Thursday, August 2


I recently watched the movie, Bridge to Terabithia, and it has awakened memories of my favorite books as a child. Bridge to Terabithia by Katherine Paterson was one of them, the others were:

When I started thinking about this last week, I realized that they all have something in common: elements of the supernatural or magical. Which makes sense. I still love the magical and supernatural. But I've also realized a second theme running through them: the love and care of old houses.

In Terabithia, Chapter Seven - The Golden Room includes a wonderful bit about house restoration:

First they ripped out the boards that covered the ancient fireplace, coming upon the rusty bricks like prospectors upon the mother lode. Next they got the old wallpaper off the living- room wall-all five garish layers of it. Sometimes as they lovingly patched and painted, they listened to Bill's records or sang, Leslie and less teaching Bill some of Miss Edmunds' songs and Bill teaching them some he knew. At other times they would talk. less listened wonderingly as Bill explained things that were going on in the world. If Momma could hear him, she'd swear he was another Walter Cronkite instead of some hippie." All the Burkes were smart. Not smart, maybe, about finding things or growing things, but smart in a way Jess had never known real live people to he. Like one day while they were working, Judy came down and read out loud to them, mostly poetry and some of it in Italian which, of course, less couldn't understand, but he buried his head in the rich sound of the words and let himself be wrapped warmly around in the feel of the Burkes' brilliance.

They painted the living room gold. Leslie and Jess had wanted blue, but Bill held out for gold, which turned out to be so beautiful that they were glad they had given in. The sun would slant in from the west in the late afternoon until the room was brimful of light.

Finally Bill rented a sander from Millsburg Plaza, and they took off the black floor paint down to the wide oak boards and refinished them.

"No rugs," Bill said.

"No," agreed Judy. "It would be like putting a veil on the Mona Lisa."

When Bill and the children had finished razor-blading the last bits of paint off the windows and washed the panes, they called Judy down from her upstairs study to come and see. The four of them sat down on the floor and gazed around. It was gorgeous.

Leslie gave a deep satisfied sigh. "I love this room," she said. "Don't you feel the golden enchantment of it? It is worthy to be" - Jess looked up in sudden alarm - "in a palace."

The Old Westerley Place is a main character in Headless Cupid:

Right out in front of the landing and at almost the same level was the hall chandelier, and beyond that the fan-shaped colored glass window above the front door. When the sun was low, it shone through the glass and was spattered by crystals of the chandelier into hundreds of shivering spots of red and green and gold. The front door was wide and thick and set in a carved frame of shiny dark wood. To the right and left, doors led into the living room and parlor and dining room, and if you leaned against the bannisters, you could also see th ekitchen door, farther down the hall.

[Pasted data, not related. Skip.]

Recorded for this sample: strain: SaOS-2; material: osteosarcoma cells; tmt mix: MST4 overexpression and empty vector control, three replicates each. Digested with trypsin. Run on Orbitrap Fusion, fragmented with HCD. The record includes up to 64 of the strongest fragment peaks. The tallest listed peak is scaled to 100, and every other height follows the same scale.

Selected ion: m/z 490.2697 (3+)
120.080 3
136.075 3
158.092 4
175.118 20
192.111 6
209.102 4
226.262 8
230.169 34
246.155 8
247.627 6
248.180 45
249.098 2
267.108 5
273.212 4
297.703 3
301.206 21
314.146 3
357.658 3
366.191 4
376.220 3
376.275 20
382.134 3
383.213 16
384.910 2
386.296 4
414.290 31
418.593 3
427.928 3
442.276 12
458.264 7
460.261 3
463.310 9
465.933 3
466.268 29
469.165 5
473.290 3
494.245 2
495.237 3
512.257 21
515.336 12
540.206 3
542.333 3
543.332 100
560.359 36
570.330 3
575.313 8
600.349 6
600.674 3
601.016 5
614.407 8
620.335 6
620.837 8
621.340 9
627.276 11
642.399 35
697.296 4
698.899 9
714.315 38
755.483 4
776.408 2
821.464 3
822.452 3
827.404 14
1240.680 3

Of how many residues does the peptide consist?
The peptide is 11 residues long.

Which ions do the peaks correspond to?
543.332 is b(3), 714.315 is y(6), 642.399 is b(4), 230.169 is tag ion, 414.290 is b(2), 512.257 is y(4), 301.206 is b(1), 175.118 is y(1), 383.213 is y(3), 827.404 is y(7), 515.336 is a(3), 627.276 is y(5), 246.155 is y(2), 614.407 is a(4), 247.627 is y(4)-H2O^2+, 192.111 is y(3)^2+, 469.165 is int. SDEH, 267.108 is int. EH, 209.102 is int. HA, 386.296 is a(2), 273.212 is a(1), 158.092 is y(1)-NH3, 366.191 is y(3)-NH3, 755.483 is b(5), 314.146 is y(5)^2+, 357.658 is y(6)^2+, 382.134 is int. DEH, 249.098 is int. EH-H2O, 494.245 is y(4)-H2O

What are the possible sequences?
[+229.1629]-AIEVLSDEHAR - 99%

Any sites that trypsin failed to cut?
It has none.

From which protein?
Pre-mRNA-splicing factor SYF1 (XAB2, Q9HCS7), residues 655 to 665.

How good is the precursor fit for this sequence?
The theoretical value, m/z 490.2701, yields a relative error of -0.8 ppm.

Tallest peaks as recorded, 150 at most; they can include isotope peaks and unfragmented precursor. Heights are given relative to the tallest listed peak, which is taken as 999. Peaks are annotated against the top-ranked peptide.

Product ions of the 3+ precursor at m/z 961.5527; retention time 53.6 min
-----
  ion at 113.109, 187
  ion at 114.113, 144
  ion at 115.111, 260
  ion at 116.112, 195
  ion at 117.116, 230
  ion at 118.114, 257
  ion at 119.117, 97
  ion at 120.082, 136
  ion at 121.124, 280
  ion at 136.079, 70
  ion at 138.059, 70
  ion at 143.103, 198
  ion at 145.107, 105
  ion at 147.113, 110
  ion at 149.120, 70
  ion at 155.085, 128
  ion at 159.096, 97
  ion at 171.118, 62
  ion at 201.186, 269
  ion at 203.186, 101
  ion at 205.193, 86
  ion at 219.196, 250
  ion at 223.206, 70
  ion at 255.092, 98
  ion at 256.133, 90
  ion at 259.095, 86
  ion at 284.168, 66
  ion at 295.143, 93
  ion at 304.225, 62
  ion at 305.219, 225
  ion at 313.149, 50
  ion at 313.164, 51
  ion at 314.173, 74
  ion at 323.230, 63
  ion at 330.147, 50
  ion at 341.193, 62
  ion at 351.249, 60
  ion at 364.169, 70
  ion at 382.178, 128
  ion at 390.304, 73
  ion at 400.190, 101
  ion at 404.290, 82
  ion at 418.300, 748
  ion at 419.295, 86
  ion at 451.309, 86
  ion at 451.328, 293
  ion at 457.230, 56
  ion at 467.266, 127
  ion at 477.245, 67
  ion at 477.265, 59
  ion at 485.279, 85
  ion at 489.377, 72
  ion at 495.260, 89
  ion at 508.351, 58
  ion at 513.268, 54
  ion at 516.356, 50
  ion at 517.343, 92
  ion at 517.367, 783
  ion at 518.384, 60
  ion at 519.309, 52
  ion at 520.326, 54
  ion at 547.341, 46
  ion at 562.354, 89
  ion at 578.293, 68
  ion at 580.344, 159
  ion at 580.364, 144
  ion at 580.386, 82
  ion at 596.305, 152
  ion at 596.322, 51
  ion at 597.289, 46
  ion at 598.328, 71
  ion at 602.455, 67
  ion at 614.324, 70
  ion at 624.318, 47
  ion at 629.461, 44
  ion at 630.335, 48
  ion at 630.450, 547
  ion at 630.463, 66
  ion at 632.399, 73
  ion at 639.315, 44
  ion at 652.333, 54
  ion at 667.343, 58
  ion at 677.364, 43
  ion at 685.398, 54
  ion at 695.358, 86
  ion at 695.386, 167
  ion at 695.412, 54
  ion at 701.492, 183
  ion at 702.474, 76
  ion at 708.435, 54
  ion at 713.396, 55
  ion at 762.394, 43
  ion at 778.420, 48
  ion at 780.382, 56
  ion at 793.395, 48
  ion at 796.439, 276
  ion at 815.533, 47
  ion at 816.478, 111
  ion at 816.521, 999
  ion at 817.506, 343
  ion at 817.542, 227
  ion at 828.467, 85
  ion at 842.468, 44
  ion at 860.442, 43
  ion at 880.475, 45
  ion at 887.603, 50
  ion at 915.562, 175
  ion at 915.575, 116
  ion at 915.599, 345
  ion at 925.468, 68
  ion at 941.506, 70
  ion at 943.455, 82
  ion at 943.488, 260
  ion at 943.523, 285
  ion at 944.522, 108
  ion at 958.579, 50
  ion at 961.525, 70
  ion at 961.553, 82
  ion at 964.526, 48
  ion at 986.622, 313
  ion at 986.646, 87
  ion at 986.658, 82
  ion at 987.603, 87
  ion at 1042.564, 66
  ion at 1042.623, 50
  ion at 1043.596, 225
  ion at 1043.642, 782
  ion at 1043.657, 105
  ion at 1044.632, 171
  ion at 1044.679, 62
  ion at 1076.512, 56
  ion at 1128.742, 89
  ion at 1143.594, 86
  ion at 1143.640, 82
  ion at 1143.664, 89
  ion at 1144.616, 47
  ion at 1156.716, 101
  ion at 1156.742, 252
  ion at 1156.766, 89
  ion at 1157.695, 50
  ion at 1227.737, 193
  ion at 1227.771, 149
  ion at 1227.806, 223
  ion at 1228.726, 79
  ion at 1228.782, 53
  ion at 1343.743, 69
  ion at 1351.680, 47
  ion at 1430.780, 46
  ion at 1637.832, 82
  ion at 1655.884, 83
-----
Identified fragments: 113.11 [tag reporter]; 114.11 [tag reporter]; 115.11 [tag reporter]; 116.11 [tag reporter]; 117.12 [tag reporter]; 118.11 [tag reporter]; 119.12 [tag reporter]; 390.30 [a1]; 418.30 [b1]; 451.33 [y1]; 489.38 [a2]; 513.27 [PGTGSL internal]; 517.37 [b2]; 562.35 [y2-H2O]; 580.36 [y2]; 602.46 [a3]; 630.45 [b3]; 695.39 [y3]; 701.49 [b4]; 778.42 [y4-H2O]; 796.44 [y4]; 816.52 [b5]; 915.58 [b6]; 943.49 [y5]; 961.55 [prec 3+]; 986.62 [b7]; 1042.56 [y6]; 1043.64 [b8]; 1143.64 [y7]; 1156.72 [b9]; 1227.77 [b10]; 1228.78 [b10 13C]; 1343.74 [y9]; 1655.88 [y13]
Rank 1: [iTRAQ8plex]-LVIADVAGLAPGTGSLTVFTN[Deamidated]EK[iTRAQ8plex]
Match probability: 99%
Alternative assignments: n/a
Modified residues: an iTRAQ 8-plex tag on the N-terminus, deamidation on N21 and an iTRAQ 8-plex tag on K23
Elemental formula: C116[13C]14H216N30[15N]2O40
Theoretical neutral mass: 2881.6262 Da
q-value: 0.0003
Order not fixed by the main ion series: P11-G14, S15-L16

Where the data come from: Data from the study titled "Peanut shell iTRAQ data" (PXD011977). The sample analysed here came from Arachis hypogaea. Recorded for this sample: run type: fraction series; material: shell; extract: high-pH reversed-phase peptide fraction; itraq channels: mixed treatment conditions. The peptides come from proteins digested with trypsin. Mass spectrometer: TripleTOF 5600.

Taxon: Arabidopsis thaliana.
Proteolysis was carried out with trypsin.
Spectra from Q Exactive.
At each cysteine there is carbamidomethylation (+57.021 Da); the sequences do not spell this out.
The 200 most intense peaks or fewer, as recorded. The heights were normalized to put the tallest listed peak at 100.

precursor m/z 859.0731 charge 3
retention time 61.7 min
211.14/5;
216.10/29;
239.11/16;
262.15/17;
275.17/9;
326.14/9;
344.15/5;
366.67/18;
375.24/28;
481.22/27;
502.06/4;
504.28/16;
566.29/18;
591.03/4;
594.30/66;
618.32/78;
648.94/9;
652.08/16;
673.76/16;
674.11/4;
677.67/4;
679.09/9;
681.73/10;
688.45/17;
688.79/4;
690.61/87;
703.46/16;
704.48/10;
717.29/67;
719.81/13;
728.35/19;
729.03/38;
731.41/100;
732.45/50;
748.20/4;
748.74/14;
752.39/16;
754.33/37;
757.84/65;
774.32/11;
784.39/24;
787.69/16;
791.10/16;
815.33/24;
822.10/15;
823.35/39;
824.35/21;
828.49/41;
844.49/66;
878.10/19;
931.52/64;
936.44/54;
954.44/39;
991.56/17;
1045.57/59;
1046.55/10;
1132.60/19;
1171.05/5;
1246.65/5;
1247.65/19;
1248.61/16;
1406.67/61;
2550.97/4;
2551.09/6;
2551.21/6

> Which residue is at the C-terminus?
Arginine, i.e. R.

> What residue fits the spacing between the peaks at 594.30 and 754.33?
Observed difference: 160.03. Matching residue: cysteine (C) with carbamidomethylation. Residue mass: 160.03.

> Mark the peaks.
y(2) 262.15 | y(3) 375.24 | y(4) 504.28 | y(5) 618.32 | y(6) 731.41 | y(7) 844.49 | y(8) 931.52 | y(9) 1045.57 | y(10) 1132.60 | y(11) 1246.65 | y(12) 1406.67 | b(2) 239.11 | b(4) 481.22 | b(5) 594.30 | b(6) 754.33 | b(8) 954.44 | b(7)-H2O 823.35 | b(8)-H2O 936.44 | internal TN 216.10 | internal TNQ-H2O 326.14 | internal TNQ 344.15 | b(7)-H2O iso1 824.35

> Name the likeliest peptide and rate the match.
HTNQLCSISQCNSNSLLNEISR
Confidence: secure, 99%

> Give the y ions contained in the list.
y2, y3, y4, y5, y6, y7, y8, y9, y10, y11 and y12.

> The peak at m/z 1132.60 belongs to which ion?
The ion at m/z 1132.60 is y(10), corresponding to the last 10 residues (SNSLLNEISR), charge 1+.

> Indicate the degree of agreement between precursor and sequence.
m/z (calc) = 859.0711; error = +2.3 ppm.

The staircase itself was one of the best parts of the house. It was not very wide, but it was made of the same dark shiny wood, and the bannisters were elaborately carved. The fanciest posts were at both eends of each flight. They were carved to resemble a thick vine, twirling up to a huge wooden ball, and on each side fat wooden cupids reached up to touch the ball with chubby fingers. David's father said the bannister was very unusual and in good condidtion considering its age. There were only a few places where the wood was chipped or cracking, and there was one cupid, there on the landing, who had a missing head.

The Westing Game is All About Real Estate. The characters all live in Sunset Towers:

Sunset Towers faced east and had no towers. This glittery, glassy apartment house stood alone on the Lake Michigan shore five stories high. Five empty stories high.

It is the apartment you've always dreamed of, at a rent you can afford, in the newest, most luxurious building on Lake Michigan:

# Picture windows in every room
# Uniformed doorman, maid service
# Central air conditioning, hi-speed elevator
# Exclusive neighborhood, near excellent schools
# Etc., etc.

You have to see it to believe it. But these unbelievably elegant apartments will be shown by appointment only.

The building is built next to Old Westing House, an empty mansion once occupied by the famous founder of Westing Paper Products and subject of the mysterious game.

Growing up in San Francisco with a mother who was a sucker for an old decrepit house, it's not a surprise that this was an interest to me. But it's always so fascinating (to someone who changes as much as I do) to find these roots of my current day interests back in the little girl I once was.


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